Looking north from the Adams/Wabash transfer bridge
Taking rapid transit in another city is always a unique experience. It’s a great way to get around and see the surrounding landscape from a different angle. Most major cities have some form of rapid transit from light rail to heavy rail and in varying ways be it above or below ground. Chicago is an interesting case utilizing infrastructure that dates back to the turn of the century along with some of the most recent rolling stock.
Chicago is probably one of the few cities in the world that hasn’t totally embraced the subway and buried everything underground. The majority of the system, run by the Chicago Transit Authority (CTA), is elevated above streets with steel support structures and embankments, or running down the median of major freeways. The overhead trackage has earned the system’s name as the ‘L’, which is short for elevated. Sections of the elevated structure vary in detail and colour, with some portions in the Loop being painted a deep yellow or maroon. This unique structure makes a great contrast over the modern streets of Chicago, a rarity among most metropolitan areas.
A CTA transit map in a 3200-series car
The ‘L’ system has been growing for over a century and each of the lines have their own distinctive style. The stations in the Loop are a mixture of new and old; decorative wooden mouldings and sheet metal structures to glass panels and steel supports. Other stations throughout the system were constructed from brick with sculpted facades to elegant stone walls with Greek-styled columns. Most newer stations, especially those along the highways, are bare concrete with glass and steel; nothing elegant, but still beautiful in its own way.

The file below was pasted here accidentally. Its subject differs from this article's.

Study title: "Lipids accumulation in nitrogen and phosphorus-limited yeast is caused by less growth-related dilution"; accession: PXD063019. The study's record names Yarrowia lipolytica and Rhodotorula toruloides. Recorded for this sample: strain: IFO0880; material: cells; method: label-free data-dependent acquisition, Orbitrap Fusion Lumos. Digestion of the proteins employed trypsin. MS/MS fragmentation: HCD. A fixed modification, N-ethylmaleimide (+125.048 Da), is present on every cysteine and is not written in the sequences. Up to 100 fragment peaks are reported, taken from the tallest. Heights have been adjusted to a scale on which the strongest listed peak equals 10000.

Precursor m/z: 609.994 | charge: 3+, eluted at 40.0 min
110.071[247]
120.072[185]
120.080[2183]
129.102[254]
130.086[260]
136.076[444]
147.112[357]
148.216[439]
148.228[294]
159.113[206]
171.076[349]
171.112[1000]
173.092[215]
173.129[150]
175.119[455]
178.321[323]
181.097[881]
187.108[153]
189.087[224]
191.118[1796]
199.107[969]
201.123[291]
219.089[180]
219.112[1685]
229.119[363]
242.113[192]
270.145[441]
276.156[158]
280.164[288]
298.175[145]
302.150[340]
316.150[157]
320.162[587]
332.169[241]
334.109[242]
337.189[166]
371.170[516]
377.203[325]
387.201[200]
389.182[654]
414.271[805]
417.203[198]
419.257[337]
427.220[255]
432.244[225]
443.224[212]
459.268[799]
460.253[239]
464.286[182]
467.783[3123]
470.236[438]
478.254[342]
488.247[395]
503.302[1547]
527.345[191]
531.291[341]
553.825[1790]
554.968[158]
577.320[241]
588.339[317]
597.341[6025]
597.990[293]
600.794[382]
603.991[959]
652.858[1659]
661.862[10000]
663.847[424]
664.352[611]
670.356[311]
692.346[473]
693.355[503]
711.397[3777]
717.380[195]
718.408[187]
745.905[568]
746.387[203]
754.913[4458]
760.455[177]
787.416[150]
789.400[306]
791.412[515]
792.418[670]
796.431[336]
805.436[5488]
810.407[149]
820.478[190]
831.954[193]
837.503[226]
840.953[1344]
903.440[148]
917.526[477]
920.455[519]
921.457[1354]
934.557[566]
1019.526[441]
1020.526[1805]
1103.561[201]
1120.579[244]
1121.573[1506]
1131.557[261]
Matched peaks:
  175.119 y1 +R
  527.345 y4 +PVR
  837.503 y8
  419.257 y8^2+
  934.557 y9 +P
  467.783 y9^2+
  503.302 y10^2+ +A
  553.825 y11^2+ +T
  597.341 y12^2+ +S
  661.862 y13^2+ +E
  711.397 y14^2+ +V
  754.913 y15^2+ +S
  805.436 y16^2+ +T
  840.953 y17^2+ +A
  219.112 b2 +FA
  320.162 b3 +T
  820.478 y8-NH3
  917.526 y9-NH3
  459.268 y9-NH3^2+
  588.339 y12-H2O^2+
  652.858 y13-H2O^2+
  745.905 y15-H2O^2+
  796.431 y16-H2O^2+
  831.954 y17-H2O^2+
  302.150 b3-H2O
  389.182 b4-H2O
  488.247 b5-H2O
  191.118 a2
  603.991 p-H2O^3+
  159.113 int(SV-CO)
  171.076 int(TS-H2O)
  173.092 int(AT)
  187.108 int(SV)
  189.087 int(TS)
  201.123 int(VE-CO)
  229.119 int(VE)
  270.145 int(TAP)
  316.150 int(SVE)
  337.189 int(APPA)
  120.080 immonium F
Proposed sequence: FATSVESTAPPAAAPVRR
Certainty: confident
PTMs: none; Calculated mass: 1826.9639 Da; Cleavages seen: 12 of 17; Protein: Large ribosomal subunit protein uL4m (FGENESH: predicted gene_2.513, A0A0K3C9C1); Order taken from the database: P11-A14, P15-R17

Below is a selection of my photos taken on the ‘L’ while wandering through Chicago. It’s just such a unique system where the stations vary almost at every stop and present amazing subjects for the camera. Keep in mind, when snapping pictures on the ‘L’, to please follow and respect the CTA’s photography policy.
Note: These photos were taken over a period of three years during various trips down to Chicago.
System information courtesy of Chicago ‘L’.org